Produce in Costco salad linked to E. coli is being recalled

FILE - In this Tuesday, Nov. 24, 2015, file photo, cars fill the parking lot of a Costco store in Seattle. A California farm is recalling a vegetable mix believed to be the source of E.coli in Costco chicken salad that has been linked to an outbreak that has sickened several people in multiple states, the Food and Drug Administration said Thursday, Nov. 26. (AP Photo/Ted S. Warren, File)

FILE - In this Tuesday, Nov. 24, 2015, file photo, cars fill the parking lot of a Costco store in Seattle. A California farm is recalling a vegetable mix believed to be the source of E.coli in Costco chicken salad that has been linked to an outbreak that has sickened several people in multiple states, the Food and Drug Administration said Thursday, Nov. 26. (AP Photo/Ted S. Warren, File)

SAN FRANCISCO (AP) — Federal officials say a business is recalling a vegetable mix believed to be the source of E.coli in Costco chicken salad that has been linked to an outbreak that has sickened 19 people in seven states.

Taylor Farms Pacific Inc. of Tracy, California, has recalled a mix of diced celery and onion used in Costco chicken salad and other foods containing celery “out of an abundance of caution,” the Food and Drug Administration said in a statement Thursday.

The foods range from Thai-style salads to packaged dinners and wraps, and they are sold at Costco, Target, Starbucks and many other outlets, the FDA said.

Costco says it uses one supplier for those vegetables in the chicken salad sold in all its U.S. stores.

A message left Thursday with Taylor Farms was not immediately returned.

Costco, based in Issaquah, Washington, pulled the chicken salad off store shelves nationwide, posted signs in its stores and provided detailed purchase logs to the U.S. Centers for Disease Control and Prevention to help it track who bought the product and where the salad ingredients came from.

Six people got sick in Montana, five in Utah, four in Colorado, and one each in California, Missouri, Virginia and Washington state. The illness reports began on Oct. 6 and involved people from age 5 to 84, the CDC said.

Health officials urged people who bought chicken salad at any U.S. Costco store on or before Nov. 20 to throw it away, even if no one has gotten sick.

The strain of Shiga toxin-producing E. coli can be life-threatening, but no deaths have been reported. Five people have been hospitalized, including two with kidney failure.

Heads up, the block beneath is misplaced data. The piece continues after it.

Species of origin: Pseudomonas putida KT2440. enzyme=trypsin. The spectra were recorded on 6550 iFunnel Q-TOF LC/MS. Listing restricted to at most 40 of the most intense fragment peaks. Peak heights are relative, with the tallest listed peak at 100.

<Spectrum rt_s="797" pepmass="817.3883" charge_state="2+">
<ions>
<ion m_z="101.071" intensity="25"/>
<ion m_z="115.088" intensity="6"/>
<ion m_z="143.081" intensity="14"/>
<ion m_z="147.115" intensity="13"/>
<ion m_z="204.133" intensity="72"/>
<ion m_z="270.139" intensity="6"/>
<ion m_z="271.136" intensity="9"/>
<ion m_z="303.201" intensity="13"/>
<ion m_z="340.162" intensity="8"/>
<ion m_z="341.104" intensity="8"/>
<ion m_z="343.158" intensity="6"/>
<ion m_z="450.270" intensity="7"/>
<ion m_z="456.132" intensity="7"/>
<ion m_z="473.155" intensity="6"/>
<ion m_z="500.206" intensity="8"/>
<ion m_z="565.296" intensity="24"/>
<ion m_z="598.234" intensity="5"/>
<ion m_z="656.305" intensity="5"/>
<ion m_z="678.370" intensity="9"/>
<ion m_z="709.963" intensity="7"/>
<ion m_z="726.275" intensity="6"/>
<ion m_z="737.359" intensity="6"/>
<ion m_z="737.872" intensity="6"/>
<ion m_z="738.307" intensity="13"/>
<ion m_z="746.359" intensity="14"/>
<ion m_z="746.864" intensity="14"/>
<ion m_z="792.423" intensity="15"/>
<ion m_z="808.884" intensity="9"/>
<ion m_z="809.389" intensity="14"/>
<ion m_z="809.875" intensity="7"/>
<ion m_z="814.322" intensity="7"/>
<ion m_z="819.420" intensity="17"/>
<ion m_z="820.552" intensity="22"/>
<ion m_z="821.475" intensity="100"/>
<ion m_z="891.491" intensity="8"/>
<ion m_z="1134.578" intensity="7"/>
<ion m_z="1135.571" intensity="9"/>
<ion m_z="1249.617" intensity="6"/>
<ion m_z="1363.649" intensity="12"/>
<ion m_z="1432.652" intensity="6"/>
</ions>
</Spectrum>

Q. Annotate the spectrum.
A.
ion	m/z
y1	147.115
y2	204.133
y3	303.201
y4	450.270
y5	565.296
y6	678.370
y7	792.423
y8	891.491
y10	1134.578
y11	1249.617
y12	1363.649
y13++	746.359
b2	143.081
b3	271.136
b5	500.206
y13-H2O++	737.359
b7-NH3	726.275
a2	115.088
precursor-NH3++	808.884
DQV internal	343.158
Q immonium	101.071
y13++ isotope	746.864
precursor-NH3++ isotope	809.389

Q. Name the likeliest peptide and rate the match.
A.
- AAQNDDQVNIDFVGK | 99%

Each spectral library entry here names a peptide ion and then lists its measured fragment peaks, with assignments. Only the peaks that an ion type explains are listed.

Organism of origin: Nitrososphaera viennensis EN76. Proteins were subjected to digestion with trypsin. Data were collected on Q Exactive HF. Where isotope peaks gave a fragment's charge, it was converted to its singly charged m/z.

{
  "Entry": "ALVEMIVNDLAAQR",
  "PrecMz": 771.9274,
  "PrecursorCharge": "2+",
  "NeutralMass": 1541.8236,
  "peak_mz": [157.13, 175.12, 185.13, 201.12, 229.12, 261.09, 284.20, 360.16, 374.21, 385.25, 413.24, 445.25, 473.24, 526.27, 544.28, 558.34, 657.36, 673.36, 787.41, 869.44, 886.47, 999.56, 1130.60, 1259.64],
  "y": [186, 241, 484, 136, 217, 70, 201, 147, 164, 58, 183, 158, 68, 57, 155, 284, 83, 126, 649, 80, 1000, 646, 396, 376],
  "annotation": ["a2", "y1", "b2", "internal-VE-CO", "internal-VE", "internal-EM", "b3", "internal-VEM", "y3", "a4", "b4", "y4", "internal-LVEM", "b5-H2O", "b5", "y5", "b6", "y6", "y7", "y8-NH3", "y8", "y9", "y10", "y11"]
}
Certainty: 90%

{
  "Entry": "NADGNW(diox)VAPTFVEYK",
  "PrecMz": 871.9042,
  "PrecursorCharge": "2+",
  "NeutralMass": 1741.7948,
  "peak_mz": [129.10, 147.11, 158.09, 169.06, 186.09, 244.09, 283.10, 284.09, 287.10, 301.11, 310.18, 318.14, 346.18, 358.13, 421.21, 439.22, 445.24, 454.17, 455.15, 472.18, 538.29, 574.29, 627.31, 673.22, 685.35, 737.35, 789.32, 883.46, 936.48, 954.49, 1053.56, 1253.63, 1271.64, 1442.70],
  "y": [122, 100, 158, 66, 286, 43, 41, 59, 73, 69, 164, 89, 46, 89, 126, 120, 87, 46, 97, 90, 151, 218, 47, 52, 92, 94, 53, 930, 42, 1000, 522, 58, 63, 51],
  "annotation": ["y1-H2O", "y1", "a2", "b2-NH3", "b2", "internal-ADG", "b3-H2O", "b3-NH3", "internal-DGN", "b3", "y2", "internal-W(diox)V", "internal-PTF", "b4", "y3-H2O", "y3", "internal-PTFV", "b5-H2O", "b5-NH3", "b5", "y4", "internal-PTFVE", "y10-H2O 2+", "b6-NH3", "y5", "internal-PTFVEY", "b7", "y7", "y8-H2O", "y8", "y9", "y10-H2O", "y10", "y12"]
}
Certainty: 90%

Symptoms of E. coli infection include diarrhea, abdominal cramps, nausea and vomiting. The incubation period is three to seven days from the time of exposure.

The number of people sickened in the outbreak will likely grow over the next few weeks, even though the product has been removed from store shelves, the CDC said Wednesday.

Health officials urge anyone with the symptoms, especially people who have eaten Costco chicken salad, to go to their doctor.chickenCostcoRecallTracy

If you find our journalism valuable and relevant, please consider joining our Examiner membership program.
Find out more at www.sfexaminer.com/join/

Just Posted

Those who stick around San Francisco on long holiday weekends can enjoy a slower pace, uncrowded streets and beloved institutions like cable cars. <ins>(Kevin Hume/S.F. Examiner)</ins>
These empty San Francisco streets: A holiday dream

We’re here because we can be, and because we have nowhere else to be

It’s disheartening to see that Bill Graham Civic’s marquee isn’t announcing upcoming concerts. (Screenshot/Bill Graham Civic Twitter)
A cruise through The City with the ghosts of rides past

I take my time and don’t even mind the occasional traffic jams

A ban on smoking or vaping in multi-unit buildings has drawn opposition from cannabis advocates, who say it would leave users with no legal place to consume a legal substance. (Shutterstock)
Cannabis group slams Yee’s proposed apartment smoking ban as ‘classist’

Legislation would impose fines of $1,000 a day on repeat violators

The most dangerous behaviors by drivers include failing to yield right-of-way at crosswalks, unsafe speeding and failing to stop at red lights or stop signs. <ins>(Ekevara Kitpowsong/Special to S.F. Examiner)</ins>
Hetch Hetchy in Yosemite, which supplies water to San Francisco, is among the concerns of the San Francisco Public Utilities Commission, which is undergoing a change of leadership. <ins>(Courtesy SFPUC)</ins>
Changes in leadership at SFPUC spark concern, hope for future water policy

Will agency’s new commissioner continue to support Big Ag?

Most Read